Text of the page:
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This here by Paul Collins is fascinating for anyone involved in learning or teaching the craft of creative writing. The gist is that the cliches of how to write fiction (e.g., show don’t tell, write what you know) were invented in a book published in 1895, How to Write Fiction. It was written by an anonymous author who claimed to be a well known novelist. In fact the author was Sherwin Cody, a 26 years old whose only previous publication was a chapbook of poetry. (Proving once again that fiction writers learn everything they really need to know from the poets.) Since then, one hundred and fifteen years of “how to write fiction” books have mostly served to reiterate and refine the truths that Cody first pointed out.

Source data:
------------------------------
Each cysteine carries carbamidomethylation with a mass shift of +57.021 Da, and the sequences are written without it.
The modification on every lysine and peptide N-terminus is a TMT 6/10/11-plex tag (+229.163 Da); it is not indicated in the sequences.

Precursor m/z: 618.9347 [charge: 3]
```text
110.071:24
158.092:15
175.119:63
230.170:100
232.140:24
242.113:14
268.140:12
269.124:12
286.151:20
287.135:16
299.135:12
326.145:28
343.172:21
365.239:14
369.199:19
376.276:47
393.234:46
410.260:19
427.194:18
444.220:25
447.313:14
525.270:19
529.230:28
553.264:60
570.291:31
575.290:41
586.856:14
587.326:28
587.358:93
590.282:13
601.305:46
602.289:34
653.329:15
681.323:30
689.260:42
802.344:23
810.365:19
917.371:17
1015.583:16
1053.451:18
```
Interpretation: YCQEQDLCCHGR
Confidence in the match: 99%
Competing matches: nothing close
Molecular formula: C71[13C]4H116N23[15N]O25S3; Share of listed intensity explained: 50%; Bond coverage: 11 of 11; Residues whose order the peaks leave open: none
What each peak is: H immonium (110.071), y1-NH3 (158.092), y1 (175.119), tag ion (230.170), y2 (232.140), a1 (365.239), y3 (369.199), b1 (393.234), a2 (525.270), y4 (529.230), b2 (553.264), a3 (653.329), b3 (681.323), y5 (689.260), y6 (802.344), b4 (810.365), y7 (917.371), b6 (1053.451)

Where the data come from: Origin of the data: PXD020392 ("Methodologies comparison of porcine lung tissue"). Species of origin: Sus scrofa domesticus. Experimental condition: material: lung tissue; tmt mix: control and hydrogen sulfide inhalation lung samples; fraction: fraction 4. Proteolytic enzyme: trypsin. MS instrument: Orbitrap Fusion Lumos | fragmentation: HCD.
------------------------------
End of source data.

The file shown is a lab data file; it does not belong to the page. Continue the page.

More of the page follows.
I’m not a fan of how to write books. I do love Burning Down the House, by Charles Baxter. But Baxter’s book reads less like a straight how-to and more like a series of wandering meditations on neglected aspects of narrative and craft. In general, I find that I get more inspiration out of reading a good novel or collection of stories than from studying the strictures of a how-to book.
But maybe I’m wrong! Or maybe I just haven’t seen the right book. If there’s a how to write book that you love, let me know in the Comments section…